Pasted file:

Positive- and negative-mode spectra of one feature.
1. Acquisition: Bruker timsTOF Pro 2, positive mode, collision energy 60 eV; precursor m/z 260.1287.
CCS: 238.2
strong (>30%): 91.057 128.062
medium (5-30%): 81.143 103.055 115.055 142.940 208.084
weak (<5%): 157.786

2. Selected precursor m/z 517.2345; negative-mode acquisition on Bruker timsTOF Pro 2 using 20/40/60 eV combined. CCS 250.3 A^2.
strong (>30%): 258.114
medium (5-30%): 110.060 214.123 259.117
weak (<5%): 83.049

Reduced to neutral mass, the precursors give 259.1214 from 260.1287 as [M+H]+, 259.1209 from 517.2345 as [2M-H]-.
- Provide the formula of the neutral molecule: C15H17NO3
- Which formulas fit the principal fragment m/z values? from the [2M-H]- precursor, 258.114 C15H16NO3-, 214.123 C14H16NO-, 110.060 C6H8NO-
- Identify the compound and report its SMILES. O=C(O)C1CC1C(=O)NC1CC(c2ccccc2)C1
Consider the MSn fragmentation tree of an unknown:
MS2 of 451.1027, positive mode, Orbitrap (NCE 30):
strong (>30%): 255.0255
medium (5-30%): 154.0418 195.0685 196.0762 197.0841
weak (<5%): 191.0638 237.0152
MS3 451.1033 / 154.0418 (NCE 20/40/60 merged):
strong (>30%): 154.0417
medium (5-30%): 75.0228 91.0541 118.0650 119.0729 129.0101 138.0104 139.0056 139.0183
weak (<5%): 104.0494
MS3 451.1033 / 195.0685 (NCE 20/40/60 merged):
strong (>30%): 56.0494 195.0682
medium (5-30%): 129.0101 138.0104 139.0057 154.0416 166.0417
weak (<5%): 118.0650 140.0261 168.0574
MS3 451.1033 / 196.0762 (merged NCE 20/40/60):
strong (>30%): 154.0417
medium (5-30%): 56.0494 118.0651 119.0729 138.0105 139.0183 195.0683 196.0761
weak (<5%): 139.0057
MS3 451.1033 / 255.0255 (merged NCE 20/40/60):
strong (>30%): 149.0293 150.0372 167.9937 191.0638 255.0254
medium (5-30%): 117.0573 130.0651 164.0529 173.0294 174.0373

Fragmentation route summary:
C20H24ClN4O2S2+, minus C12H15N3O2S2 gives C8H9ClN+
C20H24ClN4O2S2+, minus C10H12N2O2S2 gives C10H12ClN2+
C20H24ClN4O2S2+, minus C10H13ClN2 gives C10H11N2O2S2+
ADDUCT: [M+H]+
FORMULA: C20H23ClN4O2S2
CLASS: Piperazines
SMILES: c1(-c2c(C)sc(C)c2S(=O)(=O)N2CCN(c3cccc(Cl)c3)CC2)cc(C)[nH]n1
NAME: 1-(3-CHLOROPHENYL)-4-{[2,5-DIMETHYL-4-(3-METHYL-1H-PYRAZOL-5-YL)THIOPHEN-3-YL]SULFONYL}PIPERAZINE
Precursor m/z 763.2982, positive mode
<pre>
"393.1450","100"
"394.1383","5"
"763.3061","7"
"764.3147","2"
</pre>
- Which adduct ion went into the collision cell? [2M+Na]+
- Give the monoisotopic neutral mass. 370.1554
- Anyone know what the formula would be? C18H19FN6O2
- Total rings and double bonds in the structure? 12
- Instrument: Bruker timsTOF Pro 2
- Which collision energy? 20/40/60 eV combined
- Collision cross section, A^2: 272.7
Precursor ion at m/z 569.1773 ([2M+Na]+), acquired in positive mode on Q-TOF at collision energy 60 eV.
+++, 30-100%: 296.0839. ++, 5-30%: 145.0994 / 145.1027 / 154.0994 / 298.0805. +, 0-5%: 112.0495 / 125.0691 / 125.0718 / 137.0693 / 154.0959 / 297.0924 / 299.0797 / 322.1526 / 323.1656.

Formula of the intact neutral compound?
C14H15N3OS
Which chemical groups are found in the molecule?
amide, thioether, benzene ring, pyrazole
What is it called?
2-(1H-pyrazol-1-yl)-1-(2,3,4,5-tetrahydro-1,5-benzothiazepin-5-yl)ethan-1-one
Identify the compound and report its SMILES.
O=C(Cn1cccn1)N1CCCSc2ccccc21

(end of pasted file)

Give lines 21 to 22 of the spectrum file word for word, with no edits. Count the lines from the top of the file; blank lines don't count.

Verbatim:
strong (>30%): 154.0417
medium (5-30%): 75.0228 91.0541 118.0650 119.0729 129.0101 138.0104 139.0056 139.0183